Verses 15 and 16 above are quite relevant to what I've talked about lately in recent articles such as “Marshmallows” and “Shoes.” It's easy to kneel by your bedside and say a quick prayer for the homeless. It's quite another thing to put yourself in their shoes, show you actually care, and bring a man or woman laying in a sleeping bag by the sidewalk on a cold winter's night a warm plate of food. That, also, appears to me to be trusting God put putting on your seatbelt.
Just. Do. Something.
“But wait!” you might be thinking…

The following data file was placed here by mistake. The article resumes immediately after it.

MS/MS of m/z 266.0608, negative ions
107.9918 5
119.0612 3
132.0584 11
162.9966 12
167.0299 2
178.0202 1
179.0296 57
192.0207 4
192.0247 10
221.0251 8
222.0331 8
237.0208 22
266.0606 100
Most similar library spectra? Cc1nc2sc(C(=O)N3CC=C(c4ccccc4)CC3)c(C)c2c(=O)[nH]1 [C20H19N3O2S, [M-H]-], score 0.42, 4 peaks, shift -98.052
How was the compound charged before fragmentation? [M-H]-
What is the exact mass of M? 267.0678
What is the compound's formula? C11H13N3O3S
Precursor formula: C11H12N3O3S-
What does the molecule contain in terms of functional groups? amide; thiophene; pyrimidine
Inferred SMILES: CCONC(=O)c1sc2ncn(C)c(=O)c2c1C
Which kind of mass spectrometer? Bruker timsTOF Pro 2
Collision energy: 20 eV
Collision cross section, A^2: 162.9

..if God is a great orchestrator and, say, has pre-destined and pre-ordained all deaths including my own, then why bother wearing my seatbelt?”
Ultimately, this all comes down to free will vs. determinism. Free will is a term that postulates that we as rational people are free to choose the courses of our actions, often from amongst a variety of alternatives. Meanwhile, determinism is the idea that God determines all that we humans will ever do, and both knows and decrees our actions in advance. In our own tiny human logical and rational minds, it seems the two are completely contraindicated: either we choose our actions, or we don't. Now obviously, from a deterministic standpoint, we can't have free will because God has determined all our actions beforehand and they cannot be changed.